Ideas for avoiding wrist pain at work
Stiff shoulders, wrist pain or cramped fingers from too much time at your computer? Here are some ideas I'm trying, to make work less painful.
We all know working at a keyboard all day isn't ideal. Even if you have a perfectly ergonomic desk setup, if you sat in the same position for 6 or 7 hours a day you're going to end up feeling stiff or sore.
And most of us don't have perfectly ergonomic setups. In all the offices I've worked in, the only people who make a fuss and get their desk and chair set up correctly are the people already suffering from back pain.
Those of us who work from home or cafes are just as bad. We use whatever furniture is available. And then we sit at it for hours. We relish the peace and productivity of working without interruptions- until we stand up and realise we can no longer move our shoulders!
My keyboard induced wrist pain got so bad last year that I've had to get physiotherapy to sort it out. Alongside the treatment, I've been experimenting with a few different ways to make my workspace a bit less painful.
This isn't intended as medical advice. If you're actually in pain, go and see your occupational health advisor, or a doctor. Don't leave it for ages, as I did. It really won't get better on its own.
First of all, get your workspace set up as best you can. This article from Lifehacker has some suggestions for arranging your desk, chair and keyboard. I've found when my wrist pain is really bad it's usually because my arms are too cramped up so changing how I sit always helps.
Then, think about ways to add some variety. No position is healthy if you keep it up for too long. For instance, if you usually work sitting down, is there somewhere you could stand up to work? When you're reading or reviewing, could you sit in a comfortable chair instead of at your desk?
Personally, I don't get on very well with either sitting or standing desks. I have lowered my monitor to a height where I can sit on my knees ‘seiza' style, or cross-legged, or kind of sideways kneeling with my feet to one side (I think this is called 'yokozuwari').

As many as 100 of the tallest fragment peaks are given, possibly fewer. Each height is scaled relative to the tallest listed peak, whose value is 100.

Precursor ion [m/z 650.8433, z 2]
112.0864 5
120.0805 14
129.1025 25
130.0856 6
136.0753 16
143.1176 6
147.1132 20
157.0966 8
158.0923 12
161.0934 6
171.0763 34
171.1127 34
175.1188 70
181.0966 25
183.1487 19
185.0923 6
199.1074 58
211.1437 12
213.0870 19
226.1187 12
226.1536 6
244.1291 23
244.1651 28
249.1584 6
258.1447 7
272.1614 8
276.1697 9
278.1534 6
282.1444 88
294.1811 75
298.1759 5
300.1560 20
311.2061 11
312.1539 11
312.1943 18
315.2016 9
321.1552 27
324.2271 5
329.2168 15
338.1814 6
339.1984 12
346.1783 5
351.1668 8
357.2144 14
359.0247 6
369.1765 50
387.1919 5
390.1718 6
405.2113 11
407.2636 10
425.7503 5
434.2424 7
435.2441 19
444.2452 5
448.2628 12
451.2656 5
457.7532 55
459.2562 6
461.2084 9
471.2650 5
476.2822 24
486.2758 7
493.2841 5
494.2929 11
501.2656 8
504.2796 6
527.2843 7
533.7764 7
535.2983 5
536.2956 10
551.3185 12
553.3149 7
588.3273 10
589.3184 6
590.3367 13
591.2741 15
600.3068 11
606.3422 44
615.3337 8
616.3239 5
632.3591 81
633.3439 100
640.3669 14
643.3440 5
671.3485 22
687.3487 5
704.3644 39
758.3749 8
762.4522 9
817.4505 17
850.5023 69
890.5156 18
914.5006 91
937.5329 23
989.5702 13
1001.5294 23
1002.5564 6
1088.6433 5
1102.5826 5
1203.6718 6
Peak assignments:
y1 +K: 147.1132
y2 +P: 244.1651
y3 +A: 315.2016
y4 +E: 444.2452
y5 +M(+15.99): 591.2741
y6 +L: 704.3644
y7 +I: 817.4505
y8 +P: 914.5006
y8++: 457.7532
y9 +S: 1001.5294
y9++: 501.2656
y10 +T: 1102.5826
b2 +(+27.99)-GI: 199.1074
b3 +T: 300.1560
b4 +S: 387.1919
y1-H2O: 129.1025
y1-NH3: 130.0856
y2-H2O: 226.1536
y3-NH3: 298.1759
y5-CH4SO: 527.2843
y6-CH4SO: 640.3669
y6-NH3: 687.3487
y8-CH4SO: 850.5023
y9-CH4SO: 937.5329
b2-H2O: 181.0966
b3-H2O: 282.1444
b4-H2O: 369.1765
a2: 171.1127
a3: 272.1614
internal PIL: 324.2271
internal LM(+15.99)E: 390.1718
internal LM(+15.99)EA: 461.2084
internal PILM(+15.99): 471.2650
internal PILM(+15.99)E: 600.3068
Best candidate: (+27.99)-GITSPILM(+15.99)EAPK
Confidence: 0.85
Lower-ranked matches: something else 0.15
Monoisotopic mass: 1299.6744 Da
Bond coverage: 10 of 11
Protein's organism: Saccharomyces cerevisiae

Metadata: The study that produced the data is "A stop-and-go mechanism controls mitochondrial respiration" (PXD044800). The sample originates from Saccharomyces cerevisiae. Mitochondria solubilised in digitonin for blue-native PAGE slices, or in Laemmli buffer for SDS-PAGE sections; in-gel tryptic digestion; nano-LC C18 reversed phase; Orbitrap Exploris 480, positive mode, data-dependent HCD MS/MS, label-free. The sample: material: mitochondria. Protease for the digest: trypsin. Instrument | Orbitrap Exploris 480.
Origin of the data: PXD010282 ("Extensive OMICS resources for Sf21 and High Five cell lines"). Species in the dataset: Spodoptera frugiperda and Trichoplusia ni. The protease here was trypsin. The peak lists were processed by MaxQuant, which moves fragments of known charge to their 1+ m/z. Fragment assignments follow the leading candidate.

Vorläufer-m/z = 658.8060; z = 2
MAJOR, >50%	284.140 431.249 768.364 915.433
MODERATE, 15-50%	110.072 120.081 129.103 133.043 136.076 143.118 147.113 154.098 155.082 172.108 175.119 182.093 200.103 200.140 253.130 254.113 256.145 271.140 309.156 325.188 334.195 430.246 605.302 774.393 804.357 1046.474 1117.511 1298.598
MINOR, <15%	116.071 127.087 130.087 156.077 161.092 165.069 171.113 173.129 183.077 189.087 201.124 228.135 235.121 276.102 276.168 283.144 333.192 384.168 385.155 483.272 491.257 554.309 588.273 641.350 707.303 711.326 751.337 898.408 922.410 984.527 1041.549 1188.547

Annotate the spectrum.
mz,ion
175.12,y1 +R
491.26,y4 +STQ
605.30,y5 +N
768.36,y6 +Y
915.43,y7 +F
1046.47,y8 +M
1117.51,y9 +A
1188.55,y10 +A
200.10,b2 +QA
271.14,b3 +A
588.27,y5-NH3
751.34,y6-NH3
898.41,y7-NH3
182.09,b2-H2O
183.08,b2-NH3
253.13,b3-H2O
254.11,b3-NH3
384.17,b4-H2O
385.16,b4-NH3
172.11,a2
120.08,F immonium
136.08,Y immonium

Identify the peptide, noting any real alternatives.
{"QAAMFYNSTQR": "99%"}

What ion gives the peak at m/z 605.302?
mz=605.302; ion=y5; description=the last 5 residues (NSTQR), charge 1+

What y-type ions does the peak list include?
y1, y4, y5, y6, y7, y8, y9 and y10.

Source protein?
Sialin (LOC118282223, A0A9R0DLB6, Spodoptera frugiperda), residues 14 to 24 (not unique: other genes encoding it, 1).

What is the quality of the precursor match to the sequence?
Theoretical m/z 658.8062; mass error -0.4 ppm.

I use cushions like these for comfort, and to take pressure off my knees. Even with some padding, I can't sit still like this for very long, which is kind of the point! And I do find my back gets much less sore than when I use a chair all day.
Move around more
If you work in an office or cafe, you do get at least a little exercise as part of your commute - especially if you walk or cycle. But if you work from home as I do, you may find you can go the whole day without leaving the house.
I make sure to schedule exercise into my diary. I'm not good at going to the gym, but I like going for a walk around the park while I listen to podcasts. If it's raining, I do bodyweight workouts at home - I'm currently using Fitbit Coach, formerly Fitstar. So far as I can tell, there's still a free plan available from within the iOS/Android apps so you can try the service out.
I also do yoga - I'm currently enjoying Movement for Modern Life. There's a vast selection of styles and teachers, including sessions to reduce wrist pain and short routines you can do at your desk. Sign up with this link to get 50% off your first subscription.
And my top tip: when you plan a workout at home, get up and into your workout gear. You will feel really bad taking it off without doing any exercise!
Take regular breaks
I see lots of articles about how to focus more, or better. That's not a problem for me. You could set off fireworks in my home office, and I probably wouldn't notice. I wonder if I'm the only person using the Pomodoro technique because they focus too well?
This involves setting a timer, working for 20 minutes and then taking a short break. Every few sessions, take a more extended break. If like me, you tend to sit focused on a task without moving for hours at a time, this works just as well to make you take breaks.
Use a kitchen timer, your phone, or one of the many timer apps on the market. Personally, I find most timers too easy to ignore. I now use Breaktime, which actually locks my screen when it goes off.